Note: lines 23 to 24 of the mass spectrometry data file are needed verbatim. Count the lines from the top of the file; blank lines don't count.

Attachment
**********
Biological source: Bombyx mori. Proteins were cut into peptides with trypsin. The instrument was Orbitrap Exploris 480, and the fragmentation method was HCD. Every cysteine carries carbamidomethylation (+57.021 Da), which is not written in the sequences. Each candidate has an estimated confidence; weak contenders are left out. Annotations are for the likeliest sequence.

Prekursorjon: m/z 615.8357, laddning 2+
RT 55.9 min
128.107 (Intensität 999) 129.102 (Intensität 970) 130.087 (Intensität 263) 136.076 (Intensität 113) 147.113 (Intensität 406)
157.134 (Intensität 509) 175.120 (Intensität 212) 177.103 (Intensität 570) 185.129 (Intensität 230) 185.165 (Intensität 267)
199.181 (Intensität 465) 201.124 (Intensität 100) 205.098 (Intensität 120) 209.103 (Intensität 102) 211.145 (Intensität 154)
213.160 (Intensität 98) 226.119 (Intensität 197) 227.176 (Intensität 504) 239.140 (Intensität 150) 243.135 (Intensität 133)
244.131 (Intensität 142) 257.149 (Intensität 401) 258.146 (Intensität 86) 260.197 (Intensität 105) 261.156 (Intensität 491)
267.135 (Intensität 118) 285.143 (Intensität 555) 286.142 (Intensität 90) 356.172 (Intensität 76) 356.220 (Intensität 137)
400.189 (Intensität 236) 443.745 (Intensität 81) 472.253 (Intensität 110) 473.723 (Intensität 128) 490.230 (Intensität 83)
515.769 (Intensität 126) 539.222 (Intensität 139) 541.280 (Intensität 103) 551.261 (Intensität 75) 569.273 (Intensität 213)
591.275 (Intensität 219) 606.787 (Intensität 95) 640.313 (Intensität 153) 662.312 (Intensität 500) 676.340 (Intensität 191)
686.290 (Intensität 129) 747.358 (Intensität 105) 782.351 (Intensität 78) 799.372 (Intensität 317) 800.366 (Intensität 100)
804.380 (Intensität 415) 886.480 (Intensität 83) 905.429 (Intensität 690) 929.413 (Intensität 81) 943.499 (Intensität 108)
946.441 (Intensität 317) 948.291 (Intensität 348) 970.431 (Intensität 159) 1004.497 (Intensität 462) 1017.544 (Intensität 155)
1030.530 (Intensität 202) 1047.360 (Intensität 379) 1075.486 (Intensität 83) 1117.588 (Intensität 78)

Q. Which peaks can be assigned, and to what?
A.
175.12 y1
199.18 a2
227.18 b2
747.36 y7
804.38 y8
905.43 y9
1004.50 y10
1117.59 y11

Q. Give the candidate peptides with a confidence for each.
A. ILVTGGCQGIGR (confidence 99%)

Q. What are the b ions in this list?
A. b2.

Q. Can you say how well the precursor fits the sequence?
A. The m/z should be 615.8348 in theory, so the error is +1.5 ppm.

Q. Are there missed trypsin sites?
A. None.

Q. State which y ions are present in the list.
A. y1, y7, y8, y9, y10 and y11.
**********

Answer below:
804.38 y8
905.43 y9